Michael Copeland, a British communal leader and educator who co-founded a Jewish educational institute in Israel's southern city Arad, died November 9 at Beilinson Hospital in Petah Tikva following renal failure due to prostate cancer. He was 74.
Copeland, a native of Manchester who was known as "Copey," immigrated to Israel in 1963. He co-founded the WUJS (World Union of Jewish Students ) Institute in Arad in 1968 together with Dr. Justin Phillips.
"Copey and Phillips were visionaries," recalled Canadian-born Sheldon Schreter, who directed the WUJS Institute from 1980-1984 and was a member of its board. "During that incredible summer of 1967, Israel was literally deluged by thousands of well-meaning volunteers from abroad - a great many of whom wound up just hanging out or wandering around without really finding a niche or a constructive way of channeling their energies and good will."
Schreter credited them with perceiving "that this was an historic opportunity, a watershed occasion and a chance for Israel to achieve a whole new relationship with a new generation of young Jews who hadn't been energized by anything like the Six-Day War."
The WUJS program continued in Arad for 25 years, with an estimated 6,000 participants studying there - a third of whom made aliyah, according to Copeland's wife, Judy, who spoke to Anglo File during the shiva. The institute closed in 2009 and WUJS was later incorporated into Hadassah and Young Judaea.
"They created a program whereby these volunteers could study Hebrew, Jewish history, the Holocaust, the Arab-Israel conflict and Judaism, and see the country. WUJS helped them find jobs or continue their studies," Judy Copeland said. "It developed into a year-long program for young university graduates from all over the world."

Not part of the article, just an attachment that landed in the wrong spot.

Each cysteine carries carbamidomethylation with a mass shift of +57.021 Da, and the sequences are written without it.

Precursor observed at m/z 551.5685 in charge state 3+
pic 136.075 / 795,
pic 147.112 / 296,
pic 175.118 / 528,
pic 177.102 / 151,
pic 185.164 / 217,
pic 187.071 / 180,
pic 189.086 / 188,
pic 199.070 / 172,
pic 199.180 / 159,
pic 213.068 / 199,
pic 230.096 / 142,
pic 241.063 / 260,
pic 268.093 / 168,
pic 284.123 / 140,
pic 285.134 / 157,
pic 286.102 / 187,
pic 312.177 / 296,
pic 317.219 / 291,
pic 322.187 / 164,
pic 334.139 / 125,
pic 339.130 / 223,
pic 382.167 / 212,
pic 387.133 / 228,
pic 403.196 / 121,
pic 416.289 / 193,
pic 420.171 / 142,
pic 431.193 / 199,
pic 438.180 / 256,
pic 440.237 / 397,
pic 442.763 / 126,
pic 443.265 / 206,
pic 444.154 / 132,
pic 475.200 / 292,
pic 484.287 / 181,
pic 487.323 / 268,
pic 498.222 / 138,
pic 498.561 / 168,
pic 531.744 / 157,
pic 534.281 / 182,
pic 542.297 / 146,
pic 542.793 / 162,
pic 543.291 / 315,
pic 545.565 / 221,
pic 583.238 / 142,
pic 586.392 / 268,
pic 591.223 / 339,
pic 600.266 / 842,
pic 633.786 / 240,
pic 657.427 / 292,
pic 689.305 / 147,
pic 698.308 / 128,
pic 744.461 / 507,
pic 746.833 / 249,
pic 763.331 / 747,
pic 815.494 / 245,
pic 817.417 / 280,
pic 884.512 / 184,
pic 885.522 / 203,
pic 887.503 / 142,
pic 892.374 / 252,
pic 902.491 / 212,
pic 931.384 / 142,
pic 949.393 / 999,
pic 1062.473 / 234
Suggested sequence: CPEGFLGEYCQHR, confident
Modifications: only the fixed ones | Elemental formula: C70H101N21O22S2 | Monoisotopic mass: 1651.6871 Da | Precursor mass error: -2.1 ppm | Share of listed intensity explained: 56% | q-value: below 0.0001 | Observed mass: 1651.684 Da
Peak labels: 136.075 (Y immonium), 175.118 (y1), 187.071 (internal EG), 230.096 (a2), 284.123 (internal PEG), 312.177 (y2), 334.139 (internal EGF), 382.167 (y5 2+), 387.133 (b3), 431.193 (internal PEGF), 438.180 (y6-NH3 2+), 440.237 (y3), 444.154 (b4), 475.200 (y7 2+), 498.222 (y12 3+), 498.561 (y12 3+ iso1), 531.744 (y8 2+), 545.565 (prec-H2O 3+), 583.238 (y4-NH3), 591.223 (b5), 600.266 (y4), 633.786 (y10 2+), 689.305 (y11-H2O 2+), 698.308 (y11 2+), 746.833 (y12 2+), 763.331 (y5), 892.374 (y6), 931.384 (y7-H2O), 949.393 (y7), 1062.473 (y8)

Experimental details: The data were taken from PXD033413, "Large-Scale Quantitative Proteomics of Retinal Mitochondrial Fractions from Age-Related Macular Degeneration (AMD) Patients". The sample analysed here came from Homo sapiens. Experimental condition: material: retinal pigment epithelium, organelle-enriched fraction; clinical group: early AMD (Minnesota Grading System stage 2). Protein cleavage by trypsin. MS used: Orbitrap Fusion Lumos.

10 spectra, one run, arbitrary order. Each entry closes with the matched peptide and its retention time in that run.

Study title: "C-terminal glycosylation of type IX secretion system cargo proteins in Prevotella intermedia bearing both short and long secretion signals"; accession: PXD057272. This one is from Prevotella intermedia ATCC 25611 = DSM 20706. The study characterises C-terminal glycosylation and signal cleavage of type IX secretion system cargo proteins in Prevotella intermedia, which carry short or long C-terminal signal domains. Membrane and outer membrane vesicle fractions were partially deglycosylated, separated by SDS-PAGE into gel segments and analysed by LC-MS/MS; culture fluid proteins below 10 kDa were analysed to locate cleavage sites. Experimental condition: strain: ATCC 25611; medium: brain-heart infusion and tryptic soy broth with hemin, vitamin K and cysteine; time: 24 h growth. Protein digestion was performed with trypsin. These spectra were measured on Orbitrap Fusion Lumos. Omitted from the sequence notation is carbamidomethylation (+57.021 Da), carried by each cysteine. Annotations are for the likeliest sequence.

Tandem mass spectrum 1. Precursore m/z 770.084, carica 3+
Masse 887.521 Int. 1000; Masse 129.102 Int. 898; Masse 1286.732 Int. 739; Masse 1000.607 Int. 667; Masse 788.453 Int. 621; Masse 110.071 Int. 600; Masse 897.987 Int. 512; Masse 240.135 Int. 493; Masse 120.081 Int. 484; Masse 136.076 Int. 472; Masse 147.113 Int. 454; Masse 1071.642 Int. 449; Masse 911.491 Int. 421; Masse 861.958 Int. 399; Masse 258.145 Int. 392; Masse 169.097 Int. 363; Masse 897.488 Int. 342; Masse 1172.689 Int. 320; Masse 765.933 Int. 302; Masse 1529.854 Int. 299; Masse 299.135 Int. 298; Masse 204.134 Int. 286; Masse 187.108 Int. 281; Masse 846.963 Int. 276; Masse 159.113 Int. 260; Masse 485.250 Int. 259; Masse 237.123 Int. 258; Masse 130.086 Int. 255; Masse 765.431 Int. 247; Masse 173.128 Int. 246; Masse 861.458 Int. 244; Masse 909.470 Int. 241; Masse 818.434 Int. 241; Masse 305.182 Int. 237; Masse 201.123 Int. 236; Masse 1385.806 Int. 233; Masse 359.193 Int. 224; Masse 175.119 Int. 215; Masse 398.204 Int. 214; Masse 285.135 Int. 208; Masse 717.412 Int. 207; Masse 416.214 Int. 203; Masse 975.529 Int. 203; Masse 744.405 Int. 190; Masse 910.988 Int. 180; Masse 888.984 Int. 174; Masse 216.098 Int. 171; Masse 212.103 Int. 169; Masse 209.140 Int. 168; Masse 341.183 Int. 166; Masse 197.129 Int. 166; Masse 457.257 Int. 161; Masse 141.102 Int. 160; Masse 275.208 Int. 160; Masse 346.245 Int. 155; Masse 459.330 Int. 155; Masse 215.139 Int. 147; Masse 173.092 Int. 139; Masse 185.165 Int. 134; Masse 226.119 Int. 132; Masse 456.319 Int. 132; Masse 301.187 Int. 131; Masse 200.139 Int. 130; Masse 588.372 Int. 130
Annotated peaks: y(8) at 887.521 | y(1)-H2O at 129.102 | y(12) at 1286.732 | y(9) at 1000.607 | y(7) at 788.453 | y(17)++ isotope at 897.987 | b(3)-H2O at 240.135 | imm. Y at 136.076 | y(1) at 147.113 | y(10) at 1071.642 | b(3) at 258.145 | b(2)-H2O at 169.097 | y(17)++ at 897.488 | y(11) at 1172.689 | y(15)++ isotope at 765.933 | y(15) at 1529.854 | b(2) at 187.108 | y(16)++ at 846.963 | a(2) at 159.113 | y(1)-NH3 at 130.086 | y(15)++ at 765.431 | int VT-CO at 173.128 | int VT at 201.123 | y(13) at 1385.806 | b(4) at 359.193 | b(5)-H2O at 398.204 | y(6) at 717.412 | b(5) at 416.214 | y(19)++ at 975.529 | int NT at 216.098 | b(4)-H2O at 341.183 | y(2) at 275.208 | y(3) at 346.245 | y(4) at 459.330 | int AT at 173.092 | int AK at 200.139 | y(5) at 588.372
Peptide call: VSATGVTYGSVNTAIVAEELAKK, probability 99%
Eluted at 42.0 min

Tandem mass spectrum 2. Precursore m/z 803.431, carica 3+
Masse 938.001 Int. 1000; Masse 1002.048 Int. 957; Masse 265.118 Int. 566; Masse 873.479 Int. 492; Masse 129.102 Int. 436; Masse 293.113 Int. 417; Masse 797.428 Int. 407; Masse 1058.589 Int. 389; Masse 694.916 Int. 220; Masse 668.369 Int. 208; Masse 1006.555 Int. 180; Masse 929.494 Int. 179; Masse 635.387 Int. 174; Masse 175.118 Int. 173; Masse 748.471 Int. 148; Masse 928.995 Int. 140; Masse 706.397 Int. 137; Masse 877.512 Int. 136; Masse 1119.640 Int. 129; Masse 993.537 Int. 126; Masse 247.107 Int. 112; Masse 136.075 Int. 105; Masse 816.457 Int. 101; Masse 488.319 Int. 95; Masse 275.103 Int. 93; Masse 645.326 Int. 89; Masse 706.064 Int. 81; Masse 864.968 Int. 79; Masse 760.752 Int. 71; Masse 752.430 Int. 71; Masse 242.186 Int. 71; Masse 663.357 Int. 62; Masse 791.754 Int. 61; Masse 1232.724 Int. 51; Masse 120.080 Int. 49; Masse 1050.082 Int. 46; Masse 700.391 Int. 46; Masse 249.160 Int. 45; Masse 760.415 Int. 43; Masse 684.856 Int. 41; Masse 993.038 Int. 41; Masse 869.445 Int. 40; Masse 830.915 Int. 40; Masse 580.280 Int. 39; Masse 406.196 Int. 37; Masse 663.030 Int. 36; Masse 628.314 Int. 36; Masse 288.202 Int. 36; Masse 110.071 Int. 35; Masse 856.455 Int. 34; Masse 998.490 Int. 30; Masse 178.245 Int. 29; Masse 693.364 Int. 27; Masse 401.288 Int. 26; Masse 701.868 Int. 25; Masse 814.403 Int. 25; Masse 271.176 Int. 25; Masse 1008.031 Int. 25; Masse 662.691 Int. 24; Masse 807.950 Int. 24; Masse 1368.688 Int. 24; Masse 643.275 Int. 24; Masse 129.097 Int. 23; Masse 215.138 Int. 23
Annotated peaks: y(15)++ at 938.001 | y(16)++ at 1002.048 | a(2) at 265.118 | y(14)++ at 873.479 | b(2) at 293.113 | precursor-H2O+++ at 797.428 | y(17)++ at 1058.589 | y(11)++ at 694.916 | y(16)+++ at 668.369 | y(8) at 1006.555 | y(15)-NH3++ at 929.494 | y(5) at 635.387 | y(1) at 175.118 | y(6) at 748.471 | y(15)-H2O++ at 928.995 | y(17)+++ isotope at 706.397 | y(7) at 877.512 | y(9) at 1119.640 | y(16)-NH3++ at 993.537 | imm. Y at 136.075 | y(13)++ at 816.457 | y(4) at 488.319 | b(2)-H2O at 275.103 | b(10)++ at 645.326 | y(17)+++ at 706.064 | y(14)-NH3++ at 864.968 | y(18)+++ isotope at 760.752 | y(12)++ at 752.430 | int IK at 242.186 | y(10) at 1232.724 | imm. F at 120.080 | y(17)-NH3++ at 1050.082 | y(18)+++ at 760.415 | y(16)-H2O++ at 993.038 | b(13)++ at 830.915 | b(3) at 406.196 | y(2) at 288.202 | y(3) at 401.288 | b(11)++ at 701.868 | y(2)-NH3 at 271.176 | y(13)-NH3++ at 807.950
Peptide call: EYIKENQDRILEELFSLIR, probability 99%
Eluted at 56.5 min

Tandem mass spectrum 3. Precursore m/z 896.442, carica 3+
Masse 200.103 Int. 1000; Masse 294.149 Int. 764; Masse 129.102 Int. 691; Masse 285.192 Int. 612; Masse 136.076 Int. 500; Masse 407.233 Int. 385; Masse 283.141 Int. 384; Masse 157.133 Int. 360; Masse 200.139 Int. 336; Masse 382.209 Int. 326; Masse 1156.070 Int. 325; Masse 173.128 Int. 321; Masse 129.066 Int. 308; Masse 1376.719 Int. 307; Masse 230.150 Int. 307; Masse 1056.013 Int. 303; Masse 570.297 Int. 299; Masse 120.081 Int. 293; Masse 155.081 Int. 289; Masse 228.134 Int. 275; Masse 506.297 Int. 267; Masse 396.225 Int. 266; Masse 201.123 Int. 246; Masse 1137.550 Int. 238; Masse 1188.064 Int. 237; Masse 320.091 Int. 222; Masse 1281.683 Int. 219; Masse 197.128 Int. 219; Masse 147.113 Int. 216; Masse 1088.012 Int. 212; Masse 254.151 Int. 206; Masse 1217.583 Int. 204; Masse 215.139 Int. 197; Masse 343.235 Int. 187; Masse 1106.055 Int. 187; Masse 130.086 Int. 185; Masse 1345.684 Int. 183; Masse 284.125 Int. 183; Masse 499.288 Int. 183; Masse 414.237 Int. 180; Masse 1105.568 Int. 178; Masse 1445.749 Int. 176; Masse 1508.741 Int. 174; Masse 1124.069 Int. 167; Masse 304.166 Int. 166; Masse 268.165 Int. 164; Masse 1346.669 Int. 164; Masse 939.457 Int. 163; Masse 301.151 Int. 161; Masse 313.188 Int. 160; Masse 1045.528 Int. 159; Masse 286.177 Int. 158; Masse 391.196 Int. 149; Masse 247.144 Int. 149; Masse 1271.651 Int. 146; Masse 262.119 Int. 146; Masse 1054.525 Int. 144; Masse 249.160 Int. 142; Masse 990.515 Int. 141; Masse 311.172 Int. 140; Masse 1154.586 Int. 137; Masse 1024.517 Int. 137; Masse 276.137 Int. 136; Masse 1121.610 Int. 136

Copeland earned a degree in Economics and Sociology and a Diploma in Personnel Management from the London School of Economics. He served as an emissary in London as Director of the Hillel Foundation of Great Britain and Ireland from 1975 to 1978. After leaving the institute in 1988, he followed his love of language and words and opened a translation and publishing company. In recent years he became involved in multi-language translation and in academic publishing, translating articles and books in various fields of knowledge.
In addition to his wife, the former Judy Brodie, Copeland is survived by three children, Sharon, Benjy and Yoel; and 13 grandchildren. A resident of Arad for 33 years, Copeland resided at various stages in Be'er Sheva and Netanya. Funeral services were held in Netanya.
"Copey was a dreamer in the most positive sense," said Judy. "He believed in dreams and the ability to make them come true. And he did. Few in Israel have as many rights as he, a sworn Zionist, not only for himself but for many others."